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Hi everyone,
Following information from UK Government and the publication of NICE guidelines, we have updated our advice on the coronavirus for people who have received or are waiting to receive a stem cell transplant to treat their blood cancer or blood disorder. Read our coronavirus guidance here: www.anthonynolan.org/coronavirus

Introducing myself to the site

Hi there, just like to introduce myself, i was diagnosed with MDS in nov 2012 - which quickly developed into AML, luckily for me ANT found me a donor and on April 24th 2013 i had my SCT. Everything was going great for the first week, then i became unwell, compromised blood flow to liver and kidneys, ended up full of fluid and yellow, couldn't walk properly or do anything for myself as i was so full of fluid, then my spleen burst, ended up going to emergency where they drained 5 litres of blood from abdomen, then was nursed in ITU on a ventilator for 3 weeks, eventually was transferred back to transplant ward, but then ended up having a brain irratation was in a coma for 2 weeks, during this time became unwell with pneumonia and ended up in ITU again for another 2 weeks on a ventilator, anyway ended up being in hospital from April to the beginning of September - couldn't do anything for myself, had to be washed by nurses, had to have daily physio as couldn't walk, eventually i learnt to walk with a frame, then a stick and i was over the moon when i could climb a flight of stairs, that meant i could go home. Once discharged was hard as i didn't have the strength to do what i wanted to, my mum came every day to help me in the shower, felt constantly sick and totally lost my appetitie, dropped from my initial weight of 12st 10Lbs to 8st, but i was determined i was going to get stronger and fitter. In January this year everything just seemed to turn around and click into place, i got stronger, was eating more, started to put on weight and on my 1st RE-BIRTHDAY in April i had a charity event and raised £1,300 for Bright Red a north east charity for blood cancers - most of the funds go into ward 33 at freemans where i had my SCT. In June i completed a 5k fun run - although i walked - which was a massive achievement for me. Now i am as fit as ever, doing lots of walking, even bought mysel a cross trainer to keep my fitness up. I am 18 months post SCT now and when i've reached my 2yr mark i hope to hold a bigger charity event, this time for ANTHONY NOLAN and BRIGHT RED. If it wasn't for Anthony Nolan i wouldn't be here today - I would love to meet my donor, because i have got so much to thank her for - MY LIFE - now that i have been given a 2nd chance of life i want to do as much as i can for these great charities as i need to give something back, i also want to get back to the career i love so much NURSING - so just want to say to those who are waiting to have a SCT or just had a SCT, it's a long-term recovery, some people get there quicker some not, but its important to look after yourself, don't overdo it, take little baby steps, if you are unwell, not to worry its just a little blip, just keep positive cos if i can get through it anyone can ****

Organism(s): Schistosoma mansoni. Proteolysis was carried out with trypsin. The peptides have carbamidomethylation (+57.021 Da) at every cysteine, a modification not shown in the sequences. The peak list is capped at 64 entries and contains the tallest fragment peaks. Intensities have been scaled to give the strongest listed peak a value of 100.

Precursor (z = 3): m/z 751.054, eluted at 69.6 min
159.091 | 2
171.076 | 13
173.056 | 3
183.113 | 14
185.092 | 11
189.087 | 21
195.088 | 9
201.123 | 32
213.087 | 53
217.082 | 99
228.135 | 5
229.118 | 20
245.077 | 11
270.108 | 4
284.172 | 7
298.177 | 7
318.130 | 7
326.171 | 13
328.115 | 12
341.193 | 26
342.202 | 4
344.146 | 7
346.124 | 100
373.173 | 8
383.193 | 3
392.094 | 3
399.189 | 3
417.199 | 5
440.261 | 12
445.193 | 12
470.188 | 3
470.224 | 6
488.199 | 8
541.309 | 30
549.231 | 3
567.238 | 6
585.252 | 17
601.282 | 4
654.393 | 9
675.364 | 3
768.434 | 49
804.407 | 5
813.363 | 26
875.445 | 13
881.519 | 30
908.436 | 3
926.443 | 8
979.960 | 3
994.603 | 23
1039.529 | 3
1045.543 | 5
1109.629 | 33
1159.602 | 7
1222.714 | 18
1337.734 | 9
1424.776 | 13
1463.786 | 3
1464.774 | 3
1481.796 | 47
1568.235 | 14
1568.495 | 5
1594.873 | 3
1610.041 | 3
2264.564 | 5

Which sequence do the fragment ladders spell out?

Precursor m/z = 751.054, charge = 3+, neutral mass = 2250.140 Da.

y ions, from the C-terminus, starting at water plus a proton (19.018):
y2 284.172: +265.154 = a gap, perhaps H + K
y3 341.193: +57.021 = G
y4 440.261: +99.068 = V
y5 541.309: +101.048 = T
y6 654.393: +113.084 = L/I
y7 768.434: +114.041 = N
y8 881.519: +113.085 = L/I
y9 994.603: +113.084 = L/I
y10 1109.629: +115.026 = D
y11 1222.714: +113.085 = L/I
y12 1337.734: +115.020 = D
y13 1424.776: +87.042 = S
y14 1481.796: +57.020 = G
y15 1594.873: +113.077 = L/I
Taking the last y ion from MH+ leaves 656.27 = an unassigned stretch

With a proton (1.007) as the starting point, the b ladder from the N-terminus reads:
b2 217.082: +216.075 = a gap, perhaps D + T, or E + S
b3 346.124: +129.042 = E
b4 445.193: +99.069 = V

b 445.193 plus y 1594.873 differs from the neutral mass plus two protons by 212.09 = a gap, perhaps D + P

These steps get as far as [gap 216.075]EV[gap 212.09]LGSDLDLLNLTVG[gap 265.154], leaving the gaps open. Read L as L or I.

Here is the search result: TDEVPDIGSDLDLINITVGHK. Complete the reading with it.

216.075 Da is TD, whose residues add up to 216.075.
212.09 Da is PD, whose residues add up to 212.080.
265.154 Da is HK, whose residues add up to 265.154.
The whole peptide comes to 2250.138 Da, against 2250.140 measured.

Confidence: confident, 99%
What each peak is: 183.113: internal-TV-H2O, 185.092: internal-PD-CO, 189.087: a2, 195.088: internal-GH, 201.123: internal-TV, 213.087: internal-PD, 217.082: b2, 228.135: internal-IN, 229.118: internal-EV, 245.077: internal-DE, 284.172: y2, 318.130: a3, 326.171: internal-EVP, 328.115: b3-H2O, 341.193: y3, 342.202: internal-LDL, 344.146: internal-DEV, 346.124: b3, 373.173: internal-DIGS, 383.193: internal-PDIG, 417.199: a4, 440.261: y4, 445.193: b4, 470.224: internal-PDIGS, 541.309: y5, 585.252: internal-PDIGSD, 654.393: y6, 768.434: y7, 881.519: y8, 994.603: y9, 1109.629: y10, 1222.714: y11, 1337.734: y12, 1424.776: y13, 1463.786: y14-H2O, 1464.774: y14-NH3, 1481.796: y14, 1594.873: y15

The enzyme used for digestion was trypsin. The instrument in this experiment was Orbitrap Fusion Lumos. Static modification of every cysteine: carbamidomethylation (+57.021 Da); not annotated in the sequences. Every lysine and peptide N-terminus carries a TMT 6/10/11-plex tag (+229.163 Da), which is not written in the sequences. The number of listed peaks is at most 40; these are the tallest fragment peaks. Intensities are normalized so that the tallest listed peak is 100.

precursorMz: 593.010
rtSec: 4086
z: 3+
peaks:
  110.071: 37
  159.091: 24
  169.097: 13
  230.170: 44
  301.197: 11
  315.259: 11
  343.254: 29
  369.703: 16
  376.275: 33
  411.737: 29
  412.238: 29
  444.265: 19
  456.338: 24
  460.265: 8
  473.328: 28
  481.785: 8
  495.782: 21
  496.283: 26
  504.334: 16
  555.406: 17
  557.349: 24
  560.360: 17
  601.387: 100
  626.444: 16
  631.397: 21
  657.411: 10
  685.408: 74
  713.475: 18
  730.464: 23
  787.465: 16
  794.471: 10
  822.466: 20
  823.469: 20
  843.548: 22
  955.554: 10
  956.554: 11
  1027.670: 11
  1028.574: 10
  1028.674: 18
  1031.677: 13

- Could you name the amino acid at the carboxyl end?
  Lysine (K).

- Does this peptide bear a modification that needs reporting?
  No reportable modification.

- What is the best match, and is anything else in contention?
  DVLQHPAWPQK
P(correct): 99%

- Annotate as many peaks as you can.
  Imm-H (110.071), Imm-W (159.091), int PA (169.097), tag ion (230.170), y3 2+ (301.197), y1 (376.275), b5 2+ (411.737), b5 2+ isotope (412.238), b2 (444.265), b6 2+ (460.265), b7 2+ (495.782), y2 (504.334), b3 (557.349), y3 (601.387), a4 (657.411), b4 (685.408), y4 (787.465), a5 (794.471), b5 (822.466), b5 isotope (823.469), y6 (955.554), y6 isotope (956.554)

Comments

  • Hi Claire and welcome to the forum, your story is really interesting and pleased i'm that you are making a recovery now. You certainly have had a rough time but it's stories like yours that I think are helpful to others and offer hope for the future.
    You seem to be doing all the right things and I wish you well and hope you can resume your career soon.

    I too had MDS, diagnosed early 2012, with no obvious symptoms but because of the seriousness was told a stem cell transplant the only cure. I had my transplant in May 2012 from an unrelated donor found on the Anthony Nolan register. Lots of ups and downs following transplant including pneumonia and admission to CCU, I had a week in there and like you unable to move a muscle and then returned to the transplant unit for 3weeks recovery. Once mobile, I was discharged home. Since then I have had the usual infections which have always been dealt with.

    I'm fine now but without the same energy levels but am able to go walking twice a week, do my garden, and bits of maintenance about the house. We look after grandchildren too and get away when we can usually for a few days at a time. I was also able to retire after transplant.

    I kept in touch with my donor after transplant and actually met him just a couple of weeks ago, it was a great experience and something I was glad I did.

    I do a little voluntary work for Anthony Nolan and get a lot of pleasure from it, they are always looking for volunteers and at the moment they are looking for people to join the Patient Panel.

    I'm sure others will find your experiences interesting and I hope you keep in touch.

    Best wishes Peter

  • Hi Claire,
    Wow,what a story!
    You certainly had a roller coaster of a ride through your illness.
    So glad you made it and that you had the strength and determination to keep going,you must be destined for great things having survived all that!

    Best of luck for the future and hope the return to work happens soon ,

    Una
  • Hi Claire,

    Wow it sounds like you've been through the mill, probably more than most of us have. I'm glad you're doing well now though and well done on the fund-raising front - that's brilliant!

    All the best,

    Steve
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